The American educational system is a joke when it comes to American history. I didn’t learn about the intentional genocide of Indigenous people until college because high school history textbooks often omit the nastier aspects of white colonist brutality. These textbooks also neglect to mention pretty significant facts like a state would not be accepted into the confederacy unless it allowed slavery was written into the constitution of the Confederate States of America. The Confederacy was an explicitly, and proudly, racist slave society from the get-go.
Ken Burns has also played a significant role in creating this cloud of ignorance with his beautifully made and deeply flawed PBS documentary series The Civil War. The series celebrated the gallantry and honor of the South and rarely touched on the treatment of African slaves or the role that slavery played in the South’s secession from the Union. Worse yet, Burns spent a significant portion of the documentary focusing on the refusal of states like Georgia to implement conscription because “they did not want to be beholden to a central government.” All that does is reinforce the tired myth that the South seceded over a question of “states’ rights.”
Those myths can be much easier to swallow than the reality. The reality is that he “Confederate flag” is indeed a symbol of hate and oppression, and it only came into being because a group of states chose to commit treason in order to defend a brutal system of slavery. But southerners’ often justified distaste for what they see as northern elitism and cultural hegemony, documentary romanticism, and piss-poor education, the “Confederate Flag” has taken on a meaning of its own for many in the South.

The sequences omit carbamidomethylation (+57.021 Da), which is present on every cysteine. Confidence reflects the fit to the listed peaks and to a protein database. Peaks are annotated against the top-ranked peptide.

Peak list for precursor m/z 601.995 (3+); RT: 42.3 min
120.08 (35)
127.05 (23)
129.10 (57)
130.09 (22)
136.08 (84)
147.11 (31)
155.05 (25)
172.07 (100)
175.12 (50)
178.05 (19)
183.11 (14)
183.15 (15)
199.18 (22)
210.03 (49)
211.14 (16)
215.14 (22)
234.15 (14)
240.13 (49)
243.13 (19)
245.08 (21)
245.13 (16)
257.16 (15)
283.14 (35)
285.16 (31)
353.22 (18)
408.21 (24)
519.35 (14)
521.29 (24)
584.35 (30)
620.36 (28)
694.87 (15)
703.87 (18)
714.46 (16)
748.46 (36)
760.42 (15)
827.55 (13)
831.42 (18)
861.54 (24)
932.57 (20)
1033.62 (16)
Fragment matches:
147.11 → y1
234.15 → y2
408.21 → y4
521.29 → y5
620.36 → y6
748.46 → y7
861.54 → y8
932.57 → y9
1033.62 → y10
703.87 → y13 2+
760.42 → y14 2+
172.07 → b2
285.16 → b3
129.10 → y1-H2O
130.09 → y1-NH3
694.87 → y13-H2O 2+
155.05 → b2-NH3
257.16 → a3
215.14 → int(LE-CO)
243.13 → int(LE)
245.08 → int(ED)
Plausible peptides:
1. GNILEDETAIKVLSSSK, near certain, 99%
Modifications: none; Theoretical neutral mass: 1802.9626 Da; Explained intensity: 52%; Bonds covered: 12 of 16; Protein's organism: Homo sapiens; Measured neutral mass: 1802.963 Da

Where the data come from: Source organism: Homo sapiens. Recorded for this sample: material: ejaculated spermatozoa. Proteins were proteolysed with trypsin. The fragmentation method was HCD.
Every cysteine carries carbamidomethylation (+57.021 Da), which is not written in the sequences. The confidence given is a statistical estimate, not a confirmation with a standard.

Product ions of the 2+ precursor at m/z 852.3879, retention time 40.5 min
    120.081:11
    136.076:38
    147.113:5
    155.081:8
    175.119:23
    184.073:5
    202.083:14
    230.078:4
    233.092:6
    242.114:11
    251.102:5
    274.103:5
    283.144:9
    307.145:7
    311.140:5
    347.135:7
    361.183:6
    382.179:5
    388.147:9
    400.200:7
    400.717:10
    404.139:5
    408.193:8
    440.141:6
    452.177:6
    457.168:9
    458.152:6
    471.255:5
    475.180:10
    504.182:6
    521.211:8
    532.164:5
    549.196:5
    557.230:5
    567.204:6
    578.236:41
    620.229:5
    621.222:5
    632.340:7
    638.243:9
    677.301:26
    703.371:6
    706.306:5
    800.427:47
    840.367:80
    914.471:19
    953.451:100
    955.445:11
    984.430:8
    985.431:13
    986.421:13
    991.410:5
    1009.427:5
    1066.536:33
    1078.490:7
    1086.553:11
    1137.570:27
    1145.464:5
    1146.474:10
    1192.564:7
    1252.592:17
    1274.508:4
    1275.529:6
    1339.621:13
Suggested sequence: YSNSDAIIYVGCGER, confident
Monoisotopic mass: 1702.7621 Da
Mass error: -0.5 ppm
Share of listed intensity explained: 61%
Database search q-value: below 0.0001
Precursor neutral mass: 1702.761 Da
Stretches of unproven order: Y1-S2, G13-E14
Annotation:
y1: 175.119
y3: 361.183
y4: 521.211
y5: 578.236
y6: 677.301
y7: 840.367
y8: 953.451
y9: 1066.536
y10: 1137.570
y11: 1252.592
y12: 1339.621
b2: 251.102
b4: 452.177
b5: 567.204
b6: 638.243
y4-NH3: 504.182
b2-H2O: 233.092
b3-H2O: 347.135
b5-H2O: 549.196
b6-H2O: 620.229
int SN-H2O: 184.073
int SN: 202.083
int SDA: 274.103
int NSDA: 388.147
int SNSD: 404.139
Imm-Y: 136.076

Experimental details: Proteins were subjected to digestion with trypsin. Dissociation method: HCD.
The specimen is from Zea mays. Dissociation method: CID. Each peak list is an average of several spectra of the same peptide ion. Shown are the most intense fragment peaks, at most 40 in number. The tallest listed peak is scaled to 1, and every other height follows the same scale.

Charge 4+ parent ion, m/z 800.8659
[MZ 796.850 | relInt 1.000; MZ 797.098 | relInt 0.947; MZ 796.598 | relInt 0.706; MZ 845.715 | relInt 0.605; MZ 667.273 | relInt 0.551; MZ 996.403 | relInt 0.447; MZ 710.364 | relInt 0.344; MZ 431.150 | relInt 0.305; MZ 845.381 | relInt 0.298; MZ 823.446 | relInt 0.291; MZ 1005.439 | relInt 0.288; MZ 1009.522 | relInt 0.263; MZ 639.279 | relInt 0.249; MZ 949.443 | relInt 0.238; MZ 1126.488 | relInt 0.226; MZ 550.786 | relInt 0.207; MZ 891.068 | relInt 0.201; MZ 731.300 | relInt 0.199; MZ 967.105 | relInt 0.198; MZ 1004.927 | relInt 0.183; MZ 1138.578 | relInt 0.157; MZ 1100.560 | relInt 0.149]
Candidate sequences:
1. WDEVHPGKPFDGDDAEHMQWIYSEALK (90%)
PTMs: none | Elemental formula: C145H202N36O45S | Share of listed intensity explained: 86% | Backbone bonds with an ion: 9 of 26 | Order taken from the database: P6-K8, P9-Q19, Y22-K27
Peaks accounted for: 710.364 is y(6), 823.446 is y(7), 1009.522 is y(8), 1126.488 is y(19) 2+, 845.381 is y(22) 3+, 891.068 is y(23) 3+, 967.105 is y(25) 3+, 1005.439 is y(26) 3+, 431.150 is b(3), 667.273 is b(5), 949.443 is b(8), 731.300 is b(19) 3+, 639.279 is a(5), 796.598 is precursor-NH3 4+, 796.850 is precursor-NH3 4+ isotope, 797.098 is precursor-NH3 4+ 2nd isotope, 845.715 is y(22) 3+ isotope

I understand many of my fellow white southerners want to cling to something that they view as a symbol of southern pride. I also recognize the hypocrisy of some in the North who insist that the mere presence of the “Confederate Flag” is proof that the South is a unique hotbed of racism. This is America, racism is everywhere, from Minneapolis to New York City. But the fact remains that we need a new symbol in the south. Someone on Twitter made it clear that it’s pretty dumb to use the flag of a country that existed for less time than the band Nirvana. Let’s choose something that isn’t associated with the KKK and Slavery. Pick a new flag. Theas a symbol of “pride.” There are thousands of artists in the South, surely to God someone can come up with a new flag!
This is a complex issue for a southerner to write about. It is complex because non-southerners, southerners, and racists everywhere have attached their own deep-rooted meanings to the “Confederate Flag,” and the emotions of all three perspectives clash violently. And I confess that I feel torn after three decades of Southern inculturation. But if we want to get the South to accept the need for a new symbol of southern pride, then we must change what schools teach about south and reject Ken Burns’ gauzy romanticism.
At the end of the day, however, it doesn’t really matter what the flag means to white southerners; it must come down. It is a symbol of pain, subjugation, and hatred, and we can no longer intentionally injure and insult our fellow Americans.